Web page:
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Legislature approves kindergarten funding through new keno lottery

  • Kindergarteners paint with water colors during a half-day kindergarten class at Christa McAuliffe School in Concord on Friday, March 24, 2017. (ELIZABETH FRANTZ / Monitor staff)



Associated Press
Thursday, June 22, 2017

The New Hampshire Legislature on Thursday approved partial funding for full-day kindergarten and the use of the keno lottery game to pay for it, approving one of Gov. Chris Sununu’s top priorities in decisive, if not enthusiastic, votes.

Nearly 75 percent of New Hampshire communities already offer full-day kindergarten, but the state only pays half the standard per-student amount for those pupils, or about $1,800. Under the bill approved by the House and Senate, the state will provide $1,100 per full-day kindergarten student to start, and more if keno revenues exceed expectations. The decision to allow keno, which is often played in bars and restaurants, would be up to each community.

The vote was 251-211 in the House and 15-8 in the Senate; neither vote was along party lines. Most of the debate came in the latter chamber where even supporters said they struggled with their vote.

“I don’t feel like at end of day I’ll feel good no matter how I vote,” said Sen. Donna Soucy of Manchester, one of three Democrats who backed the bill.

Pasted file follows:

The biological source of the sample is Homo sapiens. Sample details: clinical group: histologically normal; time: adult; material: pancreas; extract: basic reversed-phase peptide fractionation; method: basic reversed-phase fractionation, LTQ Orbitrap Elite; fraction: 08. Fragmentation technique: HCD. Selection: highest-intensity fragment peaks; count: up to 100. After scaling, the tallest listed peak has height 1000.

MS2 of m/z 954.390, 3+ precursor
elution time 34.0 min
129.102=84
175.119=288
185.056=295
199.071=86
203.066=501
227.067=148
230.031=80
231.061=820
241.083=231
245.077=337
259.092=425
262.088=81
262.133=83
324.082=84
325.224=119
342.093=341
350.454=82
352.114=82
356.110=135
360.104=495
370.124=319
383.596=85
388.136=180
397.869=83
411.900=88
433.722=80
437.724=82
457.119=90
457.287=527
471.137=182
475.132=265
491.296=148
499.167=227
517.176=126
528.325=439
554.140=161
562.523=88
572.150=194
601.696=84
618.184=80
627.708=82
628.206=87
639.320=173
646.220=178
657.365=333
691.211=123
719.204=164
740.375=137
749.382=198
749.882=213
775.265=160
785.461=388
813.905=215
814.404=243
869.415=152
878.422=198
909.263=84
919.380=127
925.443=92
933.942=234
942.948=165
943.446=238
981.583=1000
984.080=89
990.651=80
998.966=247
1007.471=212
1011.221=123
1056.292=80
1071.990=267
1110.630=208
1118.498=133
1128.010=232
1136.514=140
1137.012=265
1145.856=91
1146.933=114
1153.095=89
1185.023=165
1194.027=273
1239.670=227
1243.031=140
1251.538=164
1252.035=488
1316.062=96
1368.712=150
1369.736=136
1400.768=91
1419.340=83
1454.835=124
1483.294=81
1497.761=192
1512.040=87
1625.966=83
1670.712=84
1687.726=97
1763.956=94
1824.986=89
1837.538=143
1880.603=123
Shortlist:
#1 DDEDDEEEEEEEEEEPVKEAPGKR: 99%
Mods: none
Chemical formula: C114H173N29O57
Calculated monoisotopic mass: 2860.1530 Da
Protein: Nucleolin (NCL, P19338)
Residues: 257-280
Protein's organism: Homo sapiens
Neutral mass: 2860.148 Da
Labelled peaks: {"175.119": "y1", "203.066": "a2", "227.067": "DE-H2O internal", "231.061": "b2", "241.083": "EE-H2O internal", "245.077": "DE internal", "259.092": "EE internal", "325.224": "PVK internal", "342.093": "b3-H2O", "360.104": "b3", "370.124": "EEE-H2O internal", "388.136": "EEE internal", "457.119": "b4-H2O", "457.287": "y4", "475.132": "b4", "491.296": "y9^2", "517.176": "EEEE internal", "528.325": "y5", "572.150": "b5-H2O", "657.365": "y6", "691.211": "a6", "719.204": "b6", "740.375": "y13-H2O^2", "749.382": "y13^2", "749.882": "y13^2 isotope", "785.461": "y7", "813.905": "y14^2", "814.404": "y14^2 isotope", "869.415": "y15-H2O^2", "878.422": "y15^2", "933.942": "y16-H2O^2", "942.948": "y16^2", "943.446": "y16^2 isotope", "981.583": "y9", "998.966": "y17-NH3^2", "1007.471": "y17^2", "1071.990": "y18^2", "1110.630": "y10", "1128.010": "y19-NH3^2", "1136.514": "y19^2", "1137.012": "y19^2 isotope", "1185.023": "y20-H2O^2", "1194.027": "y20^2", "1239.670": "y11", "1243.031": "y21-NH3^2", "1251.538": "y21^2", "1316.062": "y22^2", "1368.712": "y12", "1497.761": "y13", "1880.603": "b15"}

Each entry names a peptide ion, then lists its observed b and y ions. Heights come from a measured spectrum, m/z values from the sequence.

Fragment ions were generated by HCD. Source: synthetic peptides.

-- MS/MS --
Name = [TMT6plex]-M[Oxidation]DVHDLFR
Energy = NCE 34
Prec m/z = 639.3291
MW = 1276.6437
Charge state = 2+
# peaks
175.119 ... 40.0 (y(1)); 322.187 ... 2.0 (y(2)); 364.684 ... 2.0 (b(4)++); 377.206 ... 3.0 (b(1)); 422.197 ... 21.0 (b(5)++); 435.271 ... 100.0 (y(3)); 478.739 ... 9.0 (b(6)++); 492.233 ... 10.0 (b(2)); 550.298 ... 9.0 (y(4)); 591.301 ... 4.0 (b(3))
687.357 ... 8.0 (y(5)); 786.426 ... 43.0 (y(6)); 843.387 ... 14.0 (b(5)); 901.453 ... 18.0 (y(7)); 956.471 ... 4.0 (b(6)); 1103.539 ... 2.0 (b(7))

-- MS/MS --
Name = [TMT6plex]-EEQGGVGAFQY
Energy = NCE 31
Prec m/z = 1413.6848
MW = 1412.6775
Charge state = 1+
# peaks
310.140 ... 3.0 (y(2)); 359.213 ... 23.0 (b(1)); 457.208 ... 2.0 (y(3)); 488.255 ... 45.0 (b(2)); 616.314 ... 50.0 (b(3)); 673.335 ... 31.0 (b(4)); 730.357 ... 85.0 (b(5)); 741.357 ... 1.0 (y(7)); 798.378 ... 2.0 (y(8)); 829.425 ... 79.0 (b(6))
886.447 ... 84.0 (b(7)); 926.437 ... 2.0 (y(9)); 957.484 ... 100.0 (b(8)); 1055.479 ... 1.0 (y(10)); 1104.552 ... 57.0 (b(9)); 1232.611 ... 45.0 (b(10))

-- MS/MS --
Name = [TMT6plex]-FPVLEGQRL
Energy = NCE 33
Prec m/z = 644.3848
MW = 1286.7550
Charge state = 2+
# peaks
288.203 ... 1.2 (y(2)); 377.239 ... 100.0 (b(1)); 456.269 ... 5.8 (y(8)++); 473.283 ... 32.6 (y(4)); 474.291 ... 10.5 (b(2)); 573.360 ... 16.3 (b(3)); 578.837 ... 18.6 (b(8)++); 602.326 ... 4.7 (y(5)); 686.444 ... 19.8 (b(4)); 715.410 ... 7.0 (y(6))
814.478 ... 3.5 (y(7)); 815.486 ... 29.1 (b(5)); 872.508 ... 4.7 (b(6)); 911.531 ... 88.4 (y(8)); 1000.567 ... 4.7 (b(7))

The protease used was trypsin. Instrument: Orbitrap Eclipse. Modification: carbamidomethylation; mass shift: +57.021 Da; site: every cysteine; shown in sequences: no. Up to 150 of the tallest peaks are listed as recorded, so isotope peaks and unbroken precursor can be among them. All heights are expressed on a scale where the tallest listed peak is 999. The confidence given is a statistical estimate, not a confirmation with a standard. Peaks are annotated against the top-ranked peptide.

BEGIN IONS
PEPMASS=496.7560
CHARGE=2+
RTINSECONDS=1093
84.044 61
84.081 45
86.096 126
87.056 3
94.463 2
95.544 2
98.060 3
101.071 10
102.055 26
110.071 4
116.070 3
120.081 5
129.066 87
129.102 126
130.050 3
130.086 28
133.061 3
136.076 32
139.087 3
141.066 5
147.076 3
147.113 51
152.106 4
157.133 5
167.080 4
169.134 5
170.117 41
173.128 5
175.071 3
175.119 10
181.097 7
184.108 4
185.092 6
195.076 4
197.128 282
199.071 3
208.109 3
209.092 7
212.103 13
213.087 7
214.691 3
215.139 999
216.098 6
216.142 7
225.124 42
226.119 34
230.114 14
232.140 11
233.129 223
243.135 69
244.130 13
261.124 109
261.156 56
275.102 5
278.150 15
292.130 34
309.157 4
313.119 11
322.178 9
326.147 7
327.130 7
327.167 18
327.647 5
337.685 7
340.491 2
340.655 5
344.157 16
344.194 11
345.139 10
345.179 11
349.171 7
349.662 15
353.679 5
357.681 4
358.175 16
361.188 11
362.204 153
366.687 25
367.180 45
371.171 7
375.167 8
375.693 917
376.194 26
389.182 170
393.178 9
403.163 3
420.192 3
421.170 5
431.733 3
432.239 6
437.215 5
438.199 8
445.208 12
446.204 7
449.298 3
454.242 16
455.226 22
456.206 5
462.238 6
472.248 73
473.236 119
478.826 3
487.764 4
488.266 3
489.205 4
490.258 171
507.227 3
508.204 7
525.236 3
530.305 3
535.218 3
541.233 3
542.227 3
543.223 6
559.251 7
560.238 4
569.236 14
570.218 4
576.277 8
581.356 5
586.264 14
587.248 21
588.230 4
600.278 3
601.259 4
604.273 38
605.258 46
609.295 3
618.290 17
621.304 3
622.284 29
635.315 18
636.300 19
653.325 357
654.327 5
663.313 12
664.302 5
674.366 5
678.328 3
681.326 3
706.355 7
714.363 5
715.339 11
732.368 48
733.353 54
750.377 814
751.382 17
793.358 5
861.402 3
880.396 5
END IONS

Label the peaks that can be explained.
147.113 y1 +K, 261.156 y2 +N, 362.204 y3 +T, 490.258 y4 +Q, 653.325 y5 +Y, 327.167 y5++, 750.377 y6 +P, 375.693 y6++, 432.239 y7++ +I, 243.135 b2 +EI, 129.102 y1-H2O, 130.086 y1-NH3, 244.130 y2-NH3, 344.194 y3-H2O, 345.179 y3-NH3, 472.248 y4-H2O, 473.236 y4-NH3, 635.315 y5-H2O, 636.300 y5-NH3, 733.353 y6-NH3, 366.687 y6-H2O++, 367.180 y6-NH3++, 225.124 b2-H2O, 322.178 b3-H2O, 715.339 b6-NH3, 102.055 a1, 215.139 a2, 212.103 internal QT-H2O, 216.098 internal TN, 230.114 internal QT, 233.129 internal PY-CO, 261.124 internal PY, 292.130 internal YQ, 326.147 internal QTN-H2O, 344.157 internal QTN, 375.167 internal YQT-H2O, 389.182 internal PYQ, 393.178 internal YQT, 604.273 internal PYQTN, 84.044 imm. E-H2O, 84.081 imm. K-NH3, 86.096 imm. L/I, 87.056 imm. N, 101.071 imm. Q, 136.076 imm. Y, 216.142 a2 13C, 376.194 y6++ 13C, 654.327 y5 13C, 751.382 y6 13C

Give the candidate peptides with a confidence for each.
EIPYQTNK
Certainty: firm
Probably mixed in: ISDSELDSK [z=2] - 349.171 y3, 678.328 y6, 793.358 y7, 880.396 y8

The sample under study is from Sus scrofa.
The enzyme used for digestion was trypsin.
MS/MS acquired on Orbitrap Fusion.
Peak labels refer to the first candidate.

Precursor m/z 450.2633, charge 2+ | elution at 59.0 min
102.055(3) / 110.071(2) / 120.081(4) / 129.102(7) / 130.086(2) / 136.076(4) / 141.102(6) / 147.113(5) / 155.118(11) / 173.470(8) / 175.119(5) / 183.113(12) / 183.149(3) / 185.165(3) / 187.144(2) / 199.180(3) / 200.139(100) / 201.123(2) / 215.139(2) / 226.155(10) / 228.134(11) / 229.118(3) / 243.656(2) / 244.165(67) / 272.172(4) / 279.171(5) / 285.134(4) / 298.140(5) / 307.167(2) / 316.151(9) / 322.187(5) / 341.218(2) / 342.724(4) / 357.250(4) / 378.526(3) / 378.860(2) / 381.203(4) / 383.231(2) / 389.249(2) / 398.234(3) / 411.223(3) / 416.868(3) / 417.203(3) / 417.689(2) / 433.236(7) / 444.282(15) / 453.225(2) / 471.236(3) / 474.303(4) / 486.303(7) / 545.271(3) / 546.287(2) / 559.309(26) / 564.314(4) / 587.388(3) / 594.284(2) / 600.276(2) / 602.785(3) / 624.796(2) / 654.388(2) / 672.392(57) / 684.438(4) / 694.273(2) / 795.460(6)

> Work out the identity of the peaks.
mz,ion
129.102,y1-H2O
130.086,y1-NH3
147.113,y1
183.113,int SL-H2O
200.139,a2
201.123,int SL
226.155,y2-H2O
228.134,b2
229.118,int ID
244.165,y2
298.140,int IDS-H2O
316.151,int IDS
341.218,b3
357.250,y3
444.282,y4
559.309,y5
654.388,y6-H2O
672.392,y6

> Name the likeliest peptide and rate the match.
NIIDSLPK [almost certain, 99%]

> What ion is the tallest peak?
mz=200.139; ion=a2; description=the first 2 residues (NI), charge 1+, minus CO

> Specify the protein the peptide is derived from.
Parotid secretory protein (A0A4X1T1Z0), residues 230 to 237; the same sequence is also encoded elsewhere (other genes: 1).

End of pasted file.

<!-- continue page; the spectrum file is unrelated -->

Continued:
Some opponents complained that the plan doesn’t provide the full standard amount per pupil, while others objected to keno, saying it will take money from those who can least afford it.

“We are picking the pocket of the poorest people from the poorest places in the state of New Hampshire to fund something partially,” said Sen. Jeff Woodburn, D-Whitefield. “These are folks who can afford it the least and potentially get addicted the most. In the midst of the opioid crisis we are going to lure dollars away from those families ... when they’re going in to maybe buy a six-pack or whatever, something to chase away the demons, we are going to capitalize on that. This is a transfer of wealth, nothing more.”

In the House, Rep. Kevin Verville described the bill as “throwing money at a feel-good project,” and predicted it would lead to more problem gamblers, not more full-day kindergarten programs.

“’Mommy, Daddy, why do you gamble so much?’ ‘So children can go to public kindergarten for free,’” Verville, a Deerfield Republican, said sarcastically.

But Sen. David Watters, D-Dover, said while he didn’t like the method of funding or the amount, he backed the bill as a way to help children. Noting that he hit a turkey in flight on his way to Concord (the turkey survived), he said the bill had taken a winding path, but in the end is a step forward.

“K-E-N-O,” he said. “Kids Eventually Need Opportunities.”

Sununu praised the legislation, saying it will provide children with a strong foundation for the future.

“I am proud to be the first governor to deliver a real full-day kindergarten program for communities across our state, which will close the opportunity gap and provide students, regardless of their economic status, an extra step up as they enter the first grade,” he said. “Full-day kindergarten is good for children and families, and a critical tool in retaining our future workforce.”